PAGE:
new principal, the interest gained in the second quarter is:

The interest paid at the end of the third quarter on the principal of $6,060 + $60.90
= $6,120.90 is:

The final amount of interest paid, at the end of the fourth quarter, will be equal to:

.
Adding that interest amount to the principal going into that period ($4,182.71), we
get the balance in the account after one year. It will be $4,182.71 + $62.74 =
$4,245.45.
We can use the process above to obtain a general formula for computing compound
interest. To do this, notice that we started with a principal, P, and an interest rate r per
annum. Let n be the number of times the principal is compounded. Then the interest
earned at the end of each compounding period will be the principal amount times the
interest rate times the fraction , ie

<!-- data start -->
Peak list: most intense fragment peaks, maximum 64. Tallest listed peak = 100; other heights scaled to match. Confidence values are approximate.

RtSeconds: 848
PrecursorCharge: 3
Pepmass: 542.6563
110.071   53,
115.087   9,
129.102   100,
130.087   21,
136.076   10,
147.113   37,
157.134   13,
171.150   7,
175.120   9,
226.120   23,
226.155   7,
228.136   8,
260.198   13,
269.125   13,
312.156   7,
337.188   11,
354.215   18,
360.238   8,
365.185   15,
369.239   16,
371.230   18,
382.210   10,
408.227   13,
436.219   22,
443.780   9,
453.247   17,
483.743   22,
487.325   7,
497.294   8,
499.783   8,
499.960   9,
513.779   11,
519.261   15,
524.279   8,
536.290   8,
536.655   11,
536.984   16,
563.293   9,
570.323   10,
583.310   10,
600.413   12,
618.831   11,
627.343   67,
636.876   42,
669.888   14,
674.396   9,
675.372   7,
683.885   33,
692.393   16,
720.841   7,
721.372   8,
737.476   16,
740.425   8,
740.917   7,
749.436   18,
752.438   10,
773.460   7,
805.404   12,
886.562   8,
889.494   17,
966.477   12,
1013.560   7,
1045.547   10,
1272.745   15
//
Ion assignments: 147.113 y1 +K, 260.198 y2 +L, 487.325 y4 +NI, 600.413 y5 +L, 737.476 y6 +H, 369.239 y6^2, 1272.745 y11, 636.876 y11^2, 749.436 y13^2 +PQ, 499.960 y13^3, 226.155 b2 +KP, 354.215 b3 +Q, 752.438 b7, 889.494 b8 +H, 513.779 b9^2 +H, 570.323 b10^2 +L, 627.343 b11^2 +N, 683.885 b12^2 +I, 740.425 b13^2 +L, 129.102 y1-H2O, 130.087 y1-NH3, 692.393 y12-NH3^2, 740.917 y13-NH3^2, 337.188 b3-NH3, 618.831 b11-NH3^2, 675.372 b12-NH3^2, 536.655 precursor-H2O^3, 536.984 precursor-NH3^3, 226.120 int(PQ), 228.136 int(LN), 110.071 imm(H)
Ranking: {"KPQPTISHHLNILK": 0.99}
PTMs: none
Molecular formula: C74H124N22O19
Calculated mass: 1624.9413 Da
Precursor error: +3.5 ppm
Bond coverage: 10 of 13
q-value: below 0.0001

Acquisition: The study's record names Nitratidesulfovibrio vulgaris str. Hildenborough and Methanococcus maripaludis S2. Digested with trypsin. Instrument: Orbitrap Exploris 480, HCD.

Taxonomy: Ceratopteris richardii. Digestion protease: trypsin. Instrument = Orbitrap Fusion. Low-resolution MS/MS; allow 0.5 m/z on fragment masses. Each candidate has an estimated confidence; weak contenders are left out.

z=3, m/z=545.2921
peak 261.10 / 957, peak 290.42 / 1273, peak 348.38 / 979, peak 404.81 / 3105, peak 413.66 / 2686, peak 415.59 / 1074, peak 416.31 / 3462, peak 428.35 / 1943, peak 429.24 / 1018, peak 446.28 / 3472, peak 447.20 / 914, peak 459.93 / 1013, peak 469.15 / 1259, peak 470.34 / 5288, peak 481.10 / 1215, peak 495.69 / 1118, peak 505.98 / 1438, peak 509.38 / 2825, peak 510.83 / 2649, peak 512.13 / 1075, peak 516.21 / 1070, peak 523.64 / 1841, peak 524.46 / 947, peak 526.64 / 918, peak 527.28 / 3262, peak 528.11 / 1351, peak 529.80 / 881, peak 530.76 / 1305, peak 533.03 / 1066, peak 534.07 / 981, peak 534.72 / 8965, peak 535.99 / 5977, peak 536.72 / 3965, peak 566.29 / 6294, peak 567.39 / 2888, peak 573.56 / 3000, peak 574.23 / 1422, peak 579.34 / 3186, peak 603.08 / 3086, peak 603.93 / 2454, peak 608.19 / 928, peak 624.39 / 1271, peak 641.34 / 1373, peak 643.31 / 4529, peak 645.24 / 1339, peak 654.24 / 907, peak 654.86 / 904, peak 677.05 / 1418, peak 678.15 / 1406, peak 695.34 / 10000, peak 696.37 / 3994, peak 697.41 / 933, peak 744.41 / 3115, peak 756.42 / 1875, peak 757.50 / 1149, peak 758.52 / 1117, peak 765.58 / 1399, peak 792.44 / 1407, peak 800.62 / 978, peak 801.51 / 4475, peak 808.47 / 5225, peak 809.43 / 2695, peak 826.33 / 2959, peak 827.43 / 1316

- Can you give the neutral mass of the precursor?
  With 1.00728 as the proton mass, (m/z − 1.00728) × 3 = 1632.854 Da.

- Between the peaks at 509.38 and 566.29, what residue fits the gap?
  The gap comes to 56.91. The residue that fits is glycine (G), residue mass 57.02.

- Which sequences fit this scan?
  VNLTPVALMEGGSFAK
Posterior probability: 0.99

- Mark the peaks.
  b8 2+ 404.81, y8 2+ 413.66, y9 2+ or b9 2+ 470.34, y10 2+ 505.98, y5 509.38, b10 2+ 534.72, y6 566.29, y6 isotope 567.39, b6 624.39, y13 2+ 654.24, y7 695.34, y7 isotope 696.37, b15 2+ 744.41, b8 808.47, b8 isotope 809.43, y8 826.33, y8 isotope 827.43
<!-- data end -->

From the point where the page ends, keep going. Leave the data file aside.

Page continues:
one compounding period will be:

. The amount A in the account after

.
After two compounding periods, the amount A, based on the new principal
of

will be:

.
After three compounding periods, the amount will be:

.
Following this pattern, after n compounding periods, the amount A will be:
(2)

However, the above formula only works for interest compounded n times in one
year. In the more general case with t years, the principal will compound nt times. So,
we have the following formula.
Compound Interest Formula
The amount A after t years with a principal P and a per annum interest rate r,
compounded n times per year is:
(3)

If we rework Example 1 using formula (3), we would use P = $4,000, r = 0.06, n =


4, and t = 1. Plugging that in yields: